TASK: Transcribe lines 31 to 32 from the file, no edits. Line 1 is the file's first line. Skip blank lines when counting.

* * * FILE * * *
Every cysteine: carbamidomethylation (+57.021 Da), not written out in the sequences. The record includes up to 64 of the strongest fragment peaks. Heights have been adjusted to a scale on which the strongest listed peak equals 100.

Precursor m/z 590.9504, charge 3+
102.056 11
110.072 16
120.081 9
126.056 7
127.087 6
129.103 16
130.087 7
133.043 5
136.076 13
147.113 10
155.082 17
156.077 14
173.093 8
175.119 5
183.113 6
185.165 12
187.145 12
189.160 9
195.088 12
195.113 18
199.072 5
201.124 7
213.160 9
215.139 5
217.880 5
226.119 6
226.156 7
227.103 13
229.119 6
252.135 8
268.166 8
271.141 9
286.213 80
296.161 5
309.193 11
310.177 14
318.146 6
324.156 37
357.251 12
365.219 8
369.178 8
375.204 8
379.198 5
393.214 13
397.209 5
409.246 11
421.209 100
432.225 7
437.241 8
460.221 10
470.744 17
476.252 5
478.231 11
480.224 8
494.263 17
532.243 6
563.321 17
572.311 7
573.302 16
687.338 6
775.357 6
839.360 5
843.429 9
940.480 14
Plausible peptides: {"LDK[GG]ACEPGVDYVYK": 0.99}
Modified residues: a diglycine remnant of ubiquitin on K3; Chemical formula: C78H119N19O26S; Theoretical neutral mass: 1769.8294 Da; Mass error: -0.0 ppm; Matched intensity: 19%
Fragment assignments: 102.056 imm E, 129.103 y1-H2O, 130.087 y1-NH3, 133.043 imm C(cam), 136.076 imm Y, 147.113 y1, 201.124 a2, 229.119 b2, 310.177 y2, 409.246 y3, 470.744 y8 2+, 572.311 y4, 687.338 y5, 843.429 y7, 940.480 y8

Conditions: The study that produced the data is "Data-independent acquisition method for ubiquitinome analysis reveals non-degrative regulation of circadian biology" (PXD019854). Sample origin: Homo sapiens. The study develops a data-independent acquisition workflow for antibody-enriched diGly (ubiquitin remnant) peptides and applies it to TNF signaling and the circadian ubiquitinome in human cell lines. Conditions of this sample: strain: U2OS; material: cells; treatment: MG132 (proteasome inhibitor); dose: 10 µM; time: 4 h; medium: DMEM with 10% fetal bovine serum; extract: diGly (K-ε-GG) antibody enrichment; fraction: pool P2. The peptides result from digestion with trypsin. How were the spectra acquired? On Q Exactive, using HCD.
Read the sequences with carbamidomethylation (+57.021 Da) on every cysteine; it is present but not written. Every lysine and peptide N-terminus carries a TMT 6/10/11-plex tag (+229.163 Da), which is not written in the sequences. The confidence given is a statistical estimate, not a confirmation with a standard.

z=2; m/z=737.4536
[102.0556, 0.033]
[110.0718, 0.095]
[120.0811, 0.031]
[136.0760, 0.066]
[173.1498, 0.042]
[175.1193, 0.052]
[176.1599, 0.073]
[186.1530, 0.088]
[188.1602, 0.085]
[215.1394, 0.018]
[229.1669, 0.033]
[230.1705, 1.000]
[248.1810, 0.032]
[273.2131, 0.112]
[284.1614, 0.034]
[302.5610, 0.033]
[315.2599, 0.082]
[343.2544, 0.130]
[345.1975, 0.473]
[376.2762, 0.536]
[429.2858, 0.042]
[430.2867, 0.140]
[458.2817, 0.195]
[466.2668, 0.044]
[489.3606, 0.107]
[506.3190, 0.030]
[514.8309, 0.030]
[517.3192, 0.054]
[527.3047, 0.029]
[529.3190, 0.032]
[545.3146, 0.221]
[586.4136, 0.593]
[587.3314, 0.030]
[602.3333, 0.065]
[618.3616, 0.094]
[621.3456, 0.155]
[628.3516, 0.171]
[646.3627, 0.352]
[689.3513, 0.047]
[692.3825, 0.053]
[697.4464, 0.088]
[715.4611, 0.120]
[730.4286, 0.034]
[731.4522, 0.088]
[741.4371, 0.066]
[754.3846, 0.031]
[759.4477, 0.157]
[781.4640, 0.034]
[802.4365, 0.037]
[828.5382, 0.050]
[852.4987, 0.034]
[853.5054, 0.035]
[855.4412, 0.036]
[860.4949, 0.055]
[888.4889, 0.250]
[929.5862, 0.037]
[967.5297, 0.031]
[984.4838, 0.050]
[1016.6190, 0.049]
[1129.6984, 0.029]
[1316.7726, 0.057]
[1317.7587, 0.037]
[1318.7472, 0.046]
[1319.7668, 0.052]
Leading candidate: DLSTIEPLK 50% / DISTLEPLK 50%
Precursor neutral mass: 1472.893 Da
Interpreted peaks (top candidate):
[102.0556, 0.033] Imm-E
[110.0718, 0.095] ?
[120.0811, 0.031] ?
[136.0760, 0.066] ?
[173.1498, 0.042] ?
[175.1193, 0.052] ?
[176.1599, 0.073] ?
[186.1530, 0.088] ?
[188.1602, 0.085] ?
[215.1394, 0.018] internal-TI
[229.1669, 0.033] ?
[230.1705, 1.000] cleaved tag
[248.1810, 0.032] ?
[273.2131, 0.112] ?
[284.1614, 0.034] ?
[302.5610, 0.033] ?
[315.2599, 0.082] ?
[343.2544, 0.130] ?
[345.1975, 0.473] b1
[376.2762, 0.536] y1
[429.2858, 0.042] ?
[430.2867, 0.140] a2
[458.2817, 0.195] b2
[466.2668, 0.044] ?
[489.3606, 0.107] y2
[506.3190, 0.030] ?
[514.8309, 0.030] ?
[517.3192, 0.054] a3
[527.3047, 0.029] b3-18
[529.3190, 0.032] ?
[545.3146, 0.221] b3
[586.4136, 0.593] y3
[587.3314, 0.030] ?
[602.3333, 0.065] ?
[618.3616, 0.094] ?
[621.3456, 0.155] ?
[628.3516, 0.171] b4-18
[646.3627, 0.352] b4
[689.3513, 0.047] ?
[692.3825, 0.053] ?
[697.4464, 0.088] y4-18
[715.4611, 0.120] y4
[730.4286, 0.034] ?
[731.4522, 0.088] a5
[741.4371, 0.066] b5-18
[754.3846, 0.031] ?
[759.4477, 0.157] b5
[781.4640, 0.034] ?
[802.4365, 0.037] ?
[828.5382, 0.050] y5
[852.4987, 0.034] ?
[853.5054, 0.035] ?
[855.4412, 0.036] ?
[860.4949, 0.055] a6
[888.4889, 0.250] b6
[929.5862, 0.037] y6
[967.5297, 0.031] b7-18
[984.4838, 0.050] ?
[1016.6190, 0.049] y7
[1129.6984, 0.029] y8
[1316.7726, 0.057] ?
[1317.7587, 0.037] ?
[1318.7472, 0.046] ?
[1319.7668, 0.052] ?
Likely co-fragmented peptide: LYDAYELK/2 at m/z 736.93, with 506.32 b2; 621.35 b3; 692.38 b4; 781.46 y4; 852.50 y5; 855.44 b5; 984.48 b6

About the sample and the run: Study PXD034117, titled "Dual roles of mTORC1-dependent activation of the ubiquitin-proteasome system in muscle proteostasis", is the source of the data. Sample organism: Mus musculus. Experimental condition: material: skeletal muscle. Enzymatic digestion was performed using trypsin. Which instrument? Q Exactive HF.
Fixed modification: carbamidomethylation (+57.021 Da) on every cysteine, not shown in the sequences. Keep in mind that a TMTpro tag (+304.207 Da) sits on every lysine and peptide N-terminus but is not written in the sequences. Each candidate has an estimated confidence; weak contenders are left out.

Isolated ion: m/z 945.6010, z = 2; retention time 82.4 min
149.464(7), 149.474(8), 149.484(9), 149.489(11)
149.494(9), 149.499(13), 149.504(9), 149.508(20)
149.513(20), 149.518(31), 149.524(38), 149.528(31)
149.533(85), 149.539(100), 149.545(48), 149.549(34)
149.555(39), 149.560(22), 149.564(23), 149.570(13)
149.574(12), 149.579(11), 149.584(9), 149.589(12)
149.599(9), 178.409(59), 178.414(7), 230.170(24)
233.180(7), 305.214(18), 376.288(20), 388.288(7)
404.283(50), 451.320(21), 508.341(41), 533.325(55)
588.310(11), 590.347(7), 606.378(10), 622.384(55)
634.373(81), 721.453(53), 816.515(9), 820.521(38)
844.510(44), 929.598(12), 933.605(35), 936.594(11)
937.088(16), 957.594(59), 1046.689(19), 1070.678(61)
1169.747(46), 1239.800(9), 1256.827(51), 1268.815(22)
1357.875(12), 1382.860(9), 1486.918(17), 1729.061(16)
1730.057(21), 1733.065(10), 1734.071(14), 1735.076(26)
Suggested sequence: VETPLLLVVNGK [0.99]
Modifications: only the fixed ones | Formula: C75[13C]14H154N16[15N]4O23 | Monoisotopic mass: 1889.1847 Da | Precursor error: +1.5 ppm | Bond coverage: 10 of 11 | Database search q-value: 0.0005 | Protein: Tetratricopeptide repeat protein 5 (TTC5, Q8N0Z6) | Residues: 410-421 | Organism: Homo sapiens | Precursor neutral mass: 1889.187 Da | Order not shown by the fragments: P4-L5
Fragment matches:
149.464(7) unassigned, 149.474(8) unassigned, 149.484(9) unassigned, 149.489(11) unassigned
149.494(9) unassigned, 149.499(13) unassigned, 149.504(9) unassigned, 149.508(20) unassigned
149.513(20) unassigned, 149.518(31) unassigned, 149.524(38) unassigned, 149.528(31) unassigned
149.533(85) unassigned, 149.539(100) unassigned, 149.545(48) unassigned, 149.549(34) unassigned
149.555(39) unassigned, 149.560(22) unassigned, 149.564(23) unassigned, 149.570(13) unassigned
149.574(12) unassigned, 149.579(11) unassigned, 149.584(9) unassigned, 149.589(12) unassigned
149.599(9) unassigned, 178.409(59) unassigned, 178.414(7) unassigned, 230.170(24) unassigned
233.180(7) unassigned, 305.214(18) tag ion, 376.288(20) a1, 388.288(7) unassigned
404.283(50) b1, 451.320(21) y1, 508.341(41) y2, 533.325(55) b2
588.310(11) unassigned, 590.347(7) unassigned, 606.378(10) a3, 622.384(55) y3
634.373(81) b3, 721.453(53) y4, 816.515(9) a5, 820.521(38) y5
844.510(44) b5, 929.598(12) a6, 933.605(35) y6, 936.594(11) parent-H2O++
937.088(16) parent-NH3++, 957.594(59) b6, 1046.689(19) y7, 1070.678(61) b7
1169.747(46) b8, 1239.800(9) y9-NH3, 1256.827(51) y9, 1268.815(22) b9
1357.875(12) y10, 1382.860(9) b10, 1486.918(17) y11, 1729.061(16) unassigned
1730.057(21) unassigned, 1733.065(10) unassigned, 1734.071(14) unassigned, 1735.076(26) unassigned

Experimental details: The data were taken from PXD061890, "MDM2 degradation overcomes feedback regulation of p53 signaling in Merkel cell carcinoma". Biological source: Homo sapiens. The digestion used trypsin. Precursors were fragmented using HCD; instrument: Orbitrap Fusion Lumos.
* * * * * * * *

229.119 6
252.135 8